So this is all we need, then? Wear one of these rings and we’re all good?
Yup. Global warming would be solved! Actually, the crystals in these rings (or pendants) may in fact help reverse global warming but only when they’re put in the smoke stacks of coal power plants. I’m tempted to explain how that would work, but I can sense that you are about to ask me that question so I’ll wait. In the meantime, I’ll point out that when you buy these rings (or pendants) you are helping materials scientists tackle global warming. Part of the money will go directly to research and development towards making better carbon capture materials.
How will they work?
Great question! These crystals have holes in them that are so tiny you can’t see them (typically the holes are about one or two nanometers wide). So they look solid, but they are really highly porous. Extremely porous. For comparison, imagine Swiss cheese. Most “porous” materials are like Swiss cheese, there are big holes and there are also large regions of cheese. Now imagine shrinking just those cheese regions until they were one atom thick. You would end up with Swiss cheese that’s actually not very much cheese… mostly just empty space enclosed in the thinnest possible cheese bubbles. That’s what these crystals are like. This makes them effective sponges for gas molecules like carbon dioxide. When you wear them as jewelry, you are soaking up carbon dioxide from the air around you. When you put them in the smoke stacks of coal power plants, you soak up the carbon dioxide (a greenhouse gas) and capture it before it gets released into the atmosphere.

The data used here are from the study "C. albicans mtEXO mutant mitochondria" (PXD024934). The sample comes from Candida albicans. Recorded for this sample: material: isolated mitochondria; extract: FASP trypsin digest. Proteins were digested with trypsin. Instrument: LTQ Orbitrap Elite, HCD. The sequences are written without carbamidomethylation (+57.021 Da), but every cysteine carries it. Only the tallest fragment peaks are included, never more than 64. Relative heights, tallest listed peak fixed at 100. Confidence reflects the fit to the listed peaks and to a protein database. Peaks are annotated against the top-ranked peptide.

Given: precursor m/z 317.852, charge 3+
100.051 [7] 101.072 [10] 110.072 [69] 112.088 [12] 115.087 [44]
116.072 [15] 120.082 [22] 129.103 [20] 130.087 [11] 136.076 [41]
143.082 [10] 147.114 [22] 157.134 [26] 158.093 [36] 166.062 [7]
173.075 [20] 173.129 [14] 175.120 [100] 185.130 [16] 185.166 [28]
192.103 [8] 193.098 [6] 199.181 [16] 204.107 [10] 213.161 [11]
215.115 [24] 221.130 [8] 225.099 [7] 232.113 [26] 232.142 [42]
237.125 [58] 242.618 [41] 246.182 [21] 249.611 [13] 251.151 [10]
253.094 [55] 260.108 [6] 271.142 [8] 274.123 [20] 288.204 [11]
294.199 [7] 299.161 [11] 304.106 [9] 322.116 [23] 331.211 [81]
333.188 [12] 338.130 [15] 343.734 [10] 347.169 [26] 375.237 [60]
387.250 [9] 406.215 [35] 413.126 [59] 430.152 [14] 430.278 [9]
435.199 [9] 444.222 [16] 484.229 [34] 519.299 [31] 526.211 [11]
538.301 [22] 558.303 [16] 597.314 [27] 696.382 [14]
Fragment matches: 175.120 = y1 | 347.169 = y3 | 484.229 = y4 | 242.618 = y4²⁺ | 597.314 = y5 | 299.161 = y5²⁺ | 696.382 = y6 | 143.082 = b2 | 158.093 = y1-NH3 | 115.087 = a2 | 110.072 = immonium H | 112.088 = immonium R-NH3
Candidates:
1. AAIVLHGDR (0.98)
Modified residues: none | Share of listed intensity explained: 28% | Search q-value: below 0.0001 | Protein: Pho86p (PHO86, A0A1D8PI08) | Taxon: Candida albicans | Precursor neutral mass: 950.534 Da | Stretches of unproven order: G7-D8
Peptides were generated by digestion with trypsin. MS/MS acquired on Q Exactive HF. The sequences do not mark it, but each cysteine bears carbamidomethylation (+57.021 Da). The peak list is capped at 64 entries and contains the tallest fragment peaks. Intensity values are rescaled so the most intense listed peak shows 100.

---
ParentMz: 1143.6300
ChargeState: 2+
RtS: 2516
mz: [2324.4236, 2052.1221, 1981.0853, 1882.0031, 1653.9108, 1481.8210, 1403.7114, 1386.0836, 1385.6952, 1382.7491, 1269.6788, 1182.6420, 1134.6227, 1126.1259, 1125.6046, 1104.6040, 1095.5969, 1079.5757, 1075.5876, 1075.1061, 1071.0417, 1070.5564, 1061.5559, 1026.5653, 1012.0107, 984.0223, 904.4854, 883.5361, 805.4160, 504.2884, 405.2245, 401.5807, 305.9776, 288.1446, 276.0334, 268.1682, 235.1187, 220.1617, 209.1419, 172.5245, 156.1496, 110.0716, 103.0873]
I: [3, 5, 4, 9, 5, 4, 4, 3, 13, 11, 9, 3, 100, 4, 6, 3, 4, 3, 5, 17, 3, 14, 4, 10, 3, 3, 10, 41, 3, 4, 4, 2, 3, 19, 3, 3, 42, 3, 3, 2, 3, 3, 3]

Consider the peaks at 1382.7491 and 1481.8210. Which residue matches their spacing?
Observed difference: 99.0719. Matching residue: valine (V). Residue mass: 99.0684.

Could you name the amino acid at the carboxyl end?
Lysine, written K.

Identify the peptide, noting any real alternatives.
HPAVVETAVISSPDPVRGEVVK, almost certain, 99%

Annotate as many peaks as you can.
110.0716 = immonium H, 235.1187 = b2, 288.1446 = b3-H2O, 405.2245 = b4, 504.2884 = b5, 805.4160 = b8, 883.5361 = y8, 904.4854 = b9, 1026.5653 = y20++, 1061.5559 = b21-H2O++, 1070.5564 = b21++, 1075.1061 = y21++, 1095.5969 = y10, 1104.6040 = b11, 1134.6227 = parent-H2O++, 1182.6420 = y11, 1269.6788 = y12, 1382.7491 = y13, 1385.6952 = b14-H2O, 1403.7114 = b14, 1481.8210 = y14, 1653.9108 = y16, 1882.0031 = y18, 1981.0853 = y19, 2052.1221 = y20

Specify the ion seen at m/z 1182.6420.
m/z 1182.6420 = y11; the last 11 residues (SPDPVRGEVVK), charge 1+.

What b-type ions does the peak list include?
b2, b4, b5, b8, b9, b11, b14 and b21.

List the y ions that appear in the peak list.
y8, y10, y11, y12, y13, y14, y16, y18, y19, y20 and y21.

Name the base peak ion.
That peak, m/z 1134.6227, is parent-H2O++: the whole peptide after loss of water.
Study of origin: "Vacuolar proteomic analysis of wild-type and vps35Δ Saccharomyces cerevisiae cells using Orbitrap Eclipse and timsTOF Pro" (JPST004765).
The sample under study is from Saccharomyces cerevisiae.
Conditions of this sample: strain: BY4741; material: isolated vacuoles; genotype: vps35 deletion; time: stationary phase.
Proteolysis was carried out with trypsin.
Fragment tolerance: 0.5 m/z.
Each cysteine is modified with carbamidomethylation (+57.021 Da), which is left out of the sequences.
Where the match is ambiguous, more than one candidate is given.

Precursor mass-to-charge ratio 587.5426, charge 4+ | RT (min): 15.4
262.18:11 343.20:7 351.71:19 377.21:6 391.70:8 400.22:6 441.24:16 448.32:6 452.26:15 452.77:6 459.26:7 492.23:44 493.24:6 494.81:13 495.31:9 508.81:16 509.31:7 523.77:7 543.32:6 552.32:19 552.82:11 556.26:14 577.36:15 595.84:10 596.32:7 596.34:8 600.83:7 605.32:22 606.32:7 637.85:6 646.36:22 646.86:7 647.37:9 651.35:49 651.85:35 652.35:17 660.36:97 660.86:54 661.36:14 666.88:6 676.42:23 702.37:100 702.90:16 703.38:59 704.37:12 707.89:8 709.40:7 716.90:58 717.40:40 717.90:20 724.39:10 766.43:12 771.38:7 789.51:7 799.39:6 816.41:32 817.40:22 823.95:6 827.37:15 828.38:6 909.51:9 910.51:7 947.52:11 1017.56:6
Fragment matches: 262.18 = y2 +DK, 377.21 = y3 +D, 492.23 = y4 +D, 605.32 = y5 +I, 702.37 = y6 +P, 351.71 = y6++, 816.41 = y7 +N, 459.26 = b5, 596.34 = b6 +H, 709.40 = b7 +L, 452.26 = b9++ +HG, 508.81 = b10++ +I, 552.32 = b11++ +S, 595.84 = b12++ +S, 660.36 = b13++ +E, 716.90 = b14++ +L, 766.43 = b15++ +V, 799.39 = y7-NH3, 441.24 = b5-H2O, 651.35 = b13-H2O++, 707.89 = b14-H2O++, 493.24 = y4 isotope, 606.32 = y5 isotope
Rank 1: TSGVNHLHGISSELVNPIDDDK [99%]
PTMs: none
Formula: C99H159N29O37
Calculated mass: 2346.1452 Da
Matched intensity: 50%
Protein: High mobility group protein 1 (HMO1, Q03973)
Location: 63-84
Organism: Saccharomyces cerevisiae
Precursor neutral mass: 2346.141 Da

You’ve chosen a local jewelry maker to design them?
Yes, Niki Kavakonis is a very talented jewelry designer in Toronto. She has several works in museums and I’m very lucky that she agreed to take on this ambitious project.
Your win means denying Torontonians free chocolate (the runner-up project). Are you OK with that?
No! Who on Earth would be OK with that?! Perhaps the runner-up and I can team up someday and trade chocolate for carbon capture jewelry.
Where can we track the project?
UPDATE: A cool video showing a visualization of Chris’ research.